What do you need to know about sleep deprivation?
Sleep deprivation usually makes you feel drowsy and less concentrated than usual. But lack of sleep can also cause you to have impaired memory, hypersensitivity to physical pain, hallucinations and many other negative effects.
The solution to sleep deprivation is usually pretty obvious – have enough sleep! When you find it difficult to fall asleep regularly, you may need to see a doctor to determine the cause of your sleep deprivation and even seek medical treatment if necessary.
The effects of sleep deprivation vary throughout the day. For example, your symptoms will be worse at times when you generally have to be asleep (such as at night). And the longer you stand when you are deprived of sleep, the more you will experience the effects of sleep deprivation.
The most common symptom of lack of sleep is what you probably expect - feeling drowsy and tired. Some people describe it as a strong desire to sleep or a feeling of exhaustion.
Some of the effects of sleep deprivation do not seem to be due to your lack of sleep, and you can drive for weeks without realizing that your problems are actually due to deprivation.
The most common symptoms of sleep deprivation include:
• Changes in mood and behavior that may include anxiety, short temper, and depression;
• Difficult concentration, which can lead to reduced response time, impaired office and schoolwork, and increased risk of accidents;
• Problems with higher-level functions such as planning, organization, and judgment;
• Mental symptoms of sleep deprivation include disorientation, hallucinations and paranoia;
• Physical effects, such as general discomfort, pain, and gastrointestinal symptoms such as upset stomach or diarrhea;
• Interruption of the natural flow of the sleep cycle, which can affect various hormones, and can lead to infertility.
• Changes in blood pressure and heart rate can affect your long-term health;
• A slight general decrease in your body temperature (cold sensation);
Sleep deprivation, which is actually less sleep than you need, is based on your individual needs. If you need 9 hours of sleep to rest, you may feel sleep deprived when you have only slept for 8 hours.
You may have a lack of sleep overnight or for weeks, months or even years. And the less sleep you get, the more sleep deprivation you will have. For example, staying up late for an hour to watch TV has less of an effect than just sleeping for four hours.
Why are not you sleeping?
You can stay up late and wake up early to catch up with everything you need to do. Parents of infants and young children are often sleep deprived. And people who have to care for others, such as a sick child or a disabled relative, are also prone to sleep deprivation.
You may also have a lack of sleep due to a medical condition. For example, pregnancy and stomach pain, and upper respiratory tract infection can make it very difficult to sleep. Some medicines with or without a prescription may also interfere with sleep.
Anxiety, depression and paranoia make it difficult to fall asleep and exacerbate sleep deprivation.
Why does your lack of sleep affect you?
Sleep plays a key role in learning and helps us consolidate the events of our day, solidifying and recording critical memories. When sleep is disturbed, changes in the brain can disrupt these processes.
Your body functions on the basis of a 24-hour cycle called circadian rhythm. This rhythm coordinates awakening and sleeping times, as well as hunger, digestion, body temperature and hormonal functions throughout the day and night. Sleep deprivation makes it difficult for your circadian rhythm to function optimally, which disrupts your overall body functions.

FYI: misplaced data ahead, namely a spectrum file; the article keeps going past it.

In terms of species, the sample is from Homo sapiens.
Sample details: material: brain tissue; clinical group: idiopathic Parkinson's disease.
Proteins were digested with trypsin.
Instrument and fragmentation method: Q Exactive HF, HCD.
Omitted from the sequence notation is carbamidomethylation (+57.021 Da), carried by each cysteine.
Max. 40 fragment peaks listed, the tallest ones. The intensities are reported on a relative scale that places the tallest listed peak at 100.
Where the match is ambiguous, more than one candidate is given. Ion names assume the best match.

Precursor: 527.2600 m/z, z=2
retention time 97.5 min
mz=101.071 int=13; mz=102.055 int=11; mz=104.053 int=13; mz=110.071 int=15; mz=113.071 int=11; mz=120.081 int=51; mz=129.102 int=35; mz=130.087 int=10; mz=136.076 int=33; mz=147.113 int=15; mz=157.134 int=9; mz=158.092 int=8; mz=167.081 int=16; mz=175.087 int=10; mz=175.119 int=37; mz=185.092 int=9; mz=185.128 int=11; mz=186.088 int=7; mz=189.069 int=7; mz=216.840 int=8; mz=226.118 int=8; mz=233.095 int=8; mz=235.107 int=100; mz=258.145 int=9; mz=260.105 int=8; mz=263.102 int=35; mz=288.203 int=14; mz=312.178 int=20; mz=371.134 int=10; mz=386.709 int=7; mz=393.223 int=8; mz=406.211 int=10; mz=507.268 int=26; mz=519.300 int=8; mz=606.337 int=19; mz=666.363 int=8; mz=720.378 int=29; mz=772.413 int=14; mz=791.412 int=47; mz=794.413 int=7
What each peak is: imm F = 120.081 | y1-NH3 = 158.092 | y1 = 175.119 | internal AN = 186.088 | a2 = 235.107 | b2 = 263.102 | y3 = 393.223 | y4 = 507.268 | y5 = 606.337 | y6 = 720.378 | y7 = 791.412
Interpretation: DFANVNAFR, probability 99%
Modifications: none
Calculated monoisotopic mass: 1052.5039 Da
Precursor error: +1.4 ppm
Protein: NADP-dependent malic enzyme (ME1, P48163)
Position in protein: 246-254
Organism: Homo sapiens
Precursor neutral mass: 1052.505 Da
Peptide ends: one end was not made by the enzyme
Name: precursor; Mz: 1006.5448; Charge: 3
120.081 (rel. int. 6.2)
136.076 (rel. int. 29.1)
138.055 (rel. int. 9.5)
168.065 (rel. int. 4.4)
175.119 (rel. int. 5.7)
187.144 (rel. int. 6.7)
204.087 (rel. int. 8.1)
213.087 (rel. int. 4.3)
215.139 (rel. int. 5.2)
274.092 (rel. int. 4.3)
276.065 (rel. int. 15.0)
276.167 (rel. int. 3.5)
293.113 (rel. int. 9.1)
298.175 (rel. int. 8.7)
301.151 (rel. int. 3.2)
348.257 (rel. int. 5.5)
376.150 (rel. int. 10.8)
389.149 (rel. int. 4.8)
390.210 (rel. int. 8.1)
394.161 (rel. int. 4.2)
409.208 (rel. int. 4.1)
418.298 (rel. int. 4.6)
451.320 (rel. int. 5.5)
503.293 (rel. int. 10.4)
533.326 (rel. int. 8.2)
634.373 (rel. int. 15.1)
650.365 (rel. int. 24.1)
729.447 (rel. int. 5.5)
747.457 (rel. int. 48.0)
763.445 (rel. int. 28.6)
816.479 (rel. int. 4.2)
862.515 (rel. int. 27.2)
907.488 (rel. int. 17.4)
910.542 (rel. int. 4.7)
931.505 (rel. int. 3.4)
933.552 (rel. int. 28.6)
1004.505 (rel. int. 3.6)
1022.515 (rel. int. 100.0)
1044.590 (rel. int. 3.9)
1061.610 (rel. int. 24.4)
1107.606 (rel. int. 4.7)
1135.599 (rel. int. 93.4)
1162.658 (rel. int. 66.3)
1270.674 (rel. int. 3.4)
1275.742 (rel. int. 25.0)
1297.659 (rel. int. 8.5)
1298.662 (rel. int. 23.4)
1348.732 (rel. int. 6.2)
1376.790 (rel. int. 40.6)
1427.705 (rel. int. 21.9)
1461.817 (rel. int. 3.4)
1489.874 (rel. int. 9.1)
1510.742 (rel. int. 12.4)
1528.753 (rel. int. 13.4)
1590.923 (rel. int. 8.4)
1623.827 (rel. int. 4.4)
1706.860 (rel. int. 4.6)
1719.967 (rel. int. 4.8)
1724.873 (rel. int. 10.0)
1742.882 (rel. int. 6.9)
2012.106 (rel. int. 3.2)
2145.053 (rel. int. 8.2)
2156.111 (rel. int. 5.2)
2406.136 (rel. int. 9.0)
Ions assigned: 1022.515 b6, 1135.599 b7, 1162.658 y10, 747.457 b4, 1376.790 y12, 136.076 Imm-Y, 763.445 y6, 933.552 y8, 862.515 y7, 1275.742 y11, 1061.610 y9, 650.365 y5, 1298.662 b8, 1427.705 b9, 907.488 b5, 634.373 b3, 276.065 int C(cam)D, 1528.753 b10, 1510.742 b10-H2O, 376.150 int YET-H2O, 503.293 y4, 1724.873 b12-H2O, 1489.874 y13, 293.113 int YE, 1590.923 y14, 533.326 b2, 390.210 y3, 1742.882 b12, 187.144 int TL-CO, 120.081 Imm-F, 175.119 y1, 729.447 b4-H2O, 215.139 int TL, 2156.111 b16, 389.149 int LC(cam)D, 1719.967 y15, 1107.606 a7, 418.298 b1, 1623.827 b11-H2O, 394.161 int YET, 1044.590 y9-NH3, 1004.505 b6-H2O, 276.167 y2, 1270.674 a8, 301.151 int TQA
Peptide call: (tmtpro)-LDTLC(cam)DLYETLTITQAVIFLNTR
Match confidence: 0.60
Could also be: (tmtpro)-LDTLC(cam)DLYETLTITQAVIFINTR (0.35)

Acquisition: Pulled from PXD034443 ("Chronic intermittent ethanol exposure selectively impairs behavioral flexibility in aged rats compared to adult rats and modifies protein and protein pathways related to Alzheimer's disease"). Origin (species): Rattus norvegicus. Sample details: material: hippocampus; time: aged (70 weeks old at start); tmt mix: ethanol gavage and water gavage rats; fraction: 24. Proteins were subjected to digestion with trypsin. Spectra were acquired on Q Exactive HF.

Most people have similar age-based sleep needs. Although there are some variations between people (at the same age), you can use the average sleep requirements as a guide to find out if you are sleep deprived.
Average sleep needs based on age:
• Ages 3 to 11 months require 12-16 hours of sleep per day
• Ages 12 to 35 months need 11-14 hours of sleep a day
• Ages 3-6 years need 10-13 hours of sleep a day
• Ages 6-10 years need 9-12 hours of sleep a day
• Ages 11-18 years need 8-10 hours of sleep a day
• Adults over 18 need 7-9 hours of sleep a day
• Elderly people need 7-8 hours of sleep a day
Beyond hours, quality of sleep is also important. Sleep apnea, anxiety, and chronic pain can compromise the quality of your sleep, even if you lie in bed for the "right" number of hours each night.
If you are not sure whether you suffer from the effects of sleep deprivation, it is a good idea to seek professional help. Your doctor may identify some of the effects of sleep deprivation based on physical examination and diagnostic testing.
Common signs of sleep deprivation include:
• ptosis (hanging eyelids)
• Slow corneal reflexes (blink reflex)
• Hyperactive tendon reflexes (sharp reflexes when the doctor checks the knee, ankle or elbow reflexes)
Your doctor will also ask you how fast you fall asleep after you go to bed. If you are sleep deprived, you will fall asleep almost immediately after you put your head on the pillow. This is described as short sleep latency. Your sleep latency can be measured by a specific study.
Most physical side effects of lack of sleep are relatively minor and, thankfully, easily reversible.
After getting a good night's sleep or take a nap, you can only feel better after a day or two if you've been deprived of sleep for a few days. Most people need a little more time to recover from sleep deprivation for weeks or more.
Although you can make up for a long need for sleep, it is not a good idea to have this habit, as it can affect your health.
If you have a medical condition, such as pain or cough, your doctor may give you a prescription to help you ease your medical problem so you can sleep better.